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ERIC Number: EJ847218
Record Type: Journal
Publication Date: 2009-Jun-12
Pages: 1
Abstractor: ERIC
Reference Count: 0
ISBN: N/A
ISSN: ISSN-0009-5982
A Manifesto for Scholarly Publishing
Dougherty, Peter J.
Chronicle of Higher Education, v55 n39 pB10 Jun 2009
While university presses grapple with the economic and technological challenges now affecting how books are published--the subject of a thousand and one AAUP conference sessions, e-mail-list debates, and news articles--discussion of "what" is published seems to have taken a back seat. And understandably so. Why obsess about content if books are about to become obsolete in favor of some yet-to-evolve form? Has creative destruction spelled the end of books? The author believes quite the opposite. Books--specifically scholarly titles published by university presses and other professional publishers--retain two distinct comparative advantages over other forms of communication in the idea bazaar: (1) Books remain the most effective technology for organizing and presenting sustained arguments at a relatively general level of discourse and in familiar rhetorical forms--narrative, thematic, philosophical, and polemical--thereby helping to enrich and unify otherwise disparate intellectual conversations; and (2) University presses specialize in publishing books containing hard ideas. Hard ideas--whether cliometrics, hermeneutics, deconstruction, or symbolic interactionism--when they are also good ideas, carry powerful residual value in their originality and authority. Hard ideas define a culture--that of serious reading, an institution vital to democracy itself. The challenge for university presses is to better turn people's penchant for hard ideas to greater purpose. University presses need to foment a content revival astride the delivery revolution, one that stimulates connection to new intellectual trends, encompasses a broader conception of scholarship, and renews commitment to the scholarly mission of the university. In effect, books remain valuable precisely because they are distinct from the other, more transitory, forms of scholarly communication. But university presses have to grasp the stinging nettle, jump-start a serious discussion about content, get strategic, invent projects. If university presses attempt to be more creative by introducing new subjects into the existing lists, the resultant hybrid vigor will put them on a stronger course and renew the place of books in the world of ideas. In this article, the author suggests some goals for a stronger and more vital university press.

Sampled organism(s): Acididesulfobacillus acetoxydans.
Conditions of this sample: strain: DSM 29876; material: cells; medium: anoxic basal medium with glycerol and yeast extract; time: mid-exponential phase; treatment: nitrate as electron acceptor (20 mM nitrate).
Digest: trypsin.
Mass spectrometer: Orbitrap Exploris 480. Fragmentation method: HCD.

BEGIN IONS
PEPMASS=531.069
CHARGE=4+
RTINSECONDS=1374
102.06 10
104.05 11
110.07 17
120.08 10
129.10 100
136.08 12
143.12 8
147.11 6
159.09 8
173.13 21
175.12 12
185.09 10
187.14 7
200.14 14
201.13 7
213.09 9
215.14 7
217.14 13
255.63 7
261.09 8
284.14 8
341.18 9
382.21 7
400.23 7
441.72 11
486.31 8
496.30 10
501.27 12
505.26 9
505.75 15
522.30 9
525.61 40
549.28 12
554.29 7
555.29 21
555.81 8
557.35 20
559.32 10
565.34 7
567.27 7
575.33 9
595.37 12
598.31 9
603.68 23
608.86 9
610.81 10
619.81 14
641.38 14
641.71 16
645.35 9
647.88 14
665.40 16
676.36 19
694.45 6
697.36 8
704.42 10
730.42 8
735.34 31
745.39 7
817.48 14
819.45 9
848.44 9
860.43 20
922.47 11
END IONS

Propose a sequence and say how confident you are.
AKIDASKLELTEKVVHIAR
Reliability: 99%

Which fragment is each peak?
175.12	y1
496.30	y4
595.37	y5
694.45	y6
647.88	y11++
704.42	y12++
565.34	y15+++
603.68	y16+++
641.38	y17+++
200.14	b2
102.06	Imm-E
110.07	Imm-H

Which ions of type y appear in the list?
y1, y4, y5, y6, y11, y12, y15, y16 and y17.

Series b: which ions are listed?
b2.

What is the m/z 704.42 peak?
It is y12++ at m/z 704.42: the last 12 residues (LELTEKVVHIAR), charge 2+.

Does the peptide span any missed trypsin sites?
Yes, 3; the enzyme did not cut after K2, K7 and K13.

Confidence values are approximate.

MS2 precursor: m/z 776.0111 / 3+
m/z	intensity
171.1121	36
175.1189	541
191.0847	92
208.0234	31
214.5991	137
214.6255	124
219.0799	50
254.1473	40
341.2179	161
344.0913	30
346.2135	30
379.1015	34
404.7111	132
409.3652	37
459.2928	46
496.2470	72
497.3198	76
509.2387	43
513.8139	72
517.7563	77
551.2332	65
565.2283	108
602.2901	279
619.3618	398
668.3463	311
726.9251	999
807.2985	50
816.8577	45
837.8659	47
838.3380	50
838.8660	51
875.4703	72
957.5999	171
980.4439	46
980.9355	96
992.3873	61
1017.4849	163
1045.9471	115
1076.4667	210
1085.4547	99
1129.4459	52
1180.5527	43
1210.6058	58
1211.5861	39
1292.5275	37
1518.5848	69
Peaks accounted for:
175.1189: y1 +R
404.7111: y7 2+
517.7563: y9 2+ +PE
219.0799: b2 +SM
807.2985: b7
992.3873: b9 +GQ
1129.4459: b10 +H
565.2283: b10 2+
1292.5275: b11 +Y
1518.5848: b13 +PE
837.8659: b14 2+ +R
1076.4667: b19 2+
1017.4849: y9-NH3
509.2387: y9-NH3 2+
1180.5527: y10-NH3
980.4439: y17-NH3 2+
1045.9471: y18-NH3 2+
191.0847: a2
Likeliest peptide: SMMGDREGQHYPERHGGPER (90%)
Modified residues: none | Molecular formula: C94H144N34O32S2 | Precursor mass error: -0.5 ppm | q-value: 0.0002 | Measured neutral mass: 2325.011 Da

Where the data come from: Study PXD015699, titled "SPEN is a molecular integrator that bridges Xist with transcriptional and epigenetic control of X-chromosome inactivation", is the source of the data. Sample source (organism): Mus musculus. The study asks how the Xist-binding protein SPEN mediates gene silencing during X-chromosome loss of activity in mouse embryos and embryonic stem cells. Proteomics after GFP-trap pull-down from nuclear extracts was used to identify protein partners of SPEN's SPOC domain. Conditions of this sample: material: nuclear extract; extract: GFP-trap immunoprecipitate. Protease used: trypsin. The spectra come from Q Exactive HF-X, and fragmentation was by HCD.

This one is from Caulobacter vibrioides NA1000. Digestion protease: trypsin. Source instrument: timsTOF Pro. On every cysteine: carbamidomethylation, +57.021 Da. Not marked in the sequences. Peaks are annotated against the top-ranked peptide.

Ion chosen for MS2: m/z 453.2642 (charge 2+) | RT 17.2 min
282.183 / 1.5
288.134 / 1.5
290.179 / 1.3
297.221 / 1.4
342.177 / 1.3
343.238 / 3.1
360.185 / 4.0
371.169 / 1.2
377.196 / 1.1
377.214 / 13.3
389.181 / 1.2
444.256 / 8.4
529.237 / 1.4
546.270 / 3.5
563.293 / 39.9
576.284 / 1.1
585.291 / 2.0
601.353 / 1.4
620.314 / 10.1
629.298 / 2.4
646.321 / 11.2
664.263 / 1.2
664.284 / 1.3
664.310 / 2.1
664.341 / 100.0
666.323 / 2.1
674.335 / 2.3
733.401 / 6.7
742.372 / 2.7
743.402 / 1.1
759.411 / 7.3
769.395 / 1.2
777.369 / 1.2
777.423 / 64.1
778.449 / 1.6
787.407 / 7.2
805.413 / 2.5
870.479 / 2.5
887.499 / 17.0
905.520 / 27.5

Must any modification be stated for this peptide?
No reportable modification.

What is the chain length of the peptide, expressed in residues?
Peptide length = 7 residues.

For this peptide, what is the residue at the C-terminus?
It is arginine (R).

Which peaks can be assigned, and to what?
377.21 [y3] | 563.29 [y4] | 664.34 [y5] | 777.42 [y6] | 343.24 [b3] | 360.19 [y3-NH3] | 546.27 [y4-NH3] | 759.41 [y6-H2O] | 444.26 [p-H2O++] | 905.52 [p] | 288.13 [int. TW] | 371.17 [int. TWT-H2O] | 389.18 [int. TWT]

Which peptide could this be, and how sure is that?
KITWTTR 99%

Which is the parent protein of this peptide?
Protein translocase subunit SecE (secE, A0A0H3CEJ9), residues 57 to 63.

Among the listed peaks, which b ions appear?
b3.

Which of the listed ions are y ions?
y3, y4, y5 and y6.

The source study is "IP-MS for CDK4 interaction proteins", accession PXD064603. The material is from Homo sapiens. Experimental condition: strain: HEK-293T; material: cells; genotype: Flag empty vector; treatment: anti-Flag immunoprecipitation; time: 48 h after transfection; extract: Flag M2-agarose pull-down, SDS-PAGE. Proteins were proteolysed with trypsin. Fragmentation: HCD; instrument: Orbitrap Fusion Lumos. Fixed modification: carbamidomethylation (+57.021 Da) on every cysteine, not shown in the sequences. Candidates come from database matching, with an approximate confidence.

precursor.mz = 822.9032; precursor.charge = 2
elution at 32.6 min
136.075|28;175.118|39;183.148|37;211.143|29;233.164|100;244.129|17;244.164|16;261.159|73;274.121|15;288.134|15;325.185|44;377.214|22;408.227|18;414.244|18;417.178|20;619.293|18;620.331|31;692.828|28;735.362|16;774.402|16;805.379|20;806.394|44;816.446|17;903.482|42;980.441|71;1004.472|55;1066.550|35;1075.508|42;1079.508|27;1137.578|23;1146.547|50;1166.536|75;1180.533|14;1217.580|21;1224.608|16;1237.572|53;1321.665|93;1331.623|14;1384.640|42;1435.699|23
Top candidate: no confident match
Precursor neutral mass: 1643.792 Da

Chronicle of Higher Education. 1255 23rd Street NW Suite 700, Washington, DC 20037. Tel: 800-728-2803; e-mail: circulation@chronicle.com; Web site: http://chronicle.com/
Publication Type: Journal Articles; Reports - Descriptive
Education Level: Higher Education
Audience: N/A
Language: English
Sponsor: N/A
Authoring Institution: N/A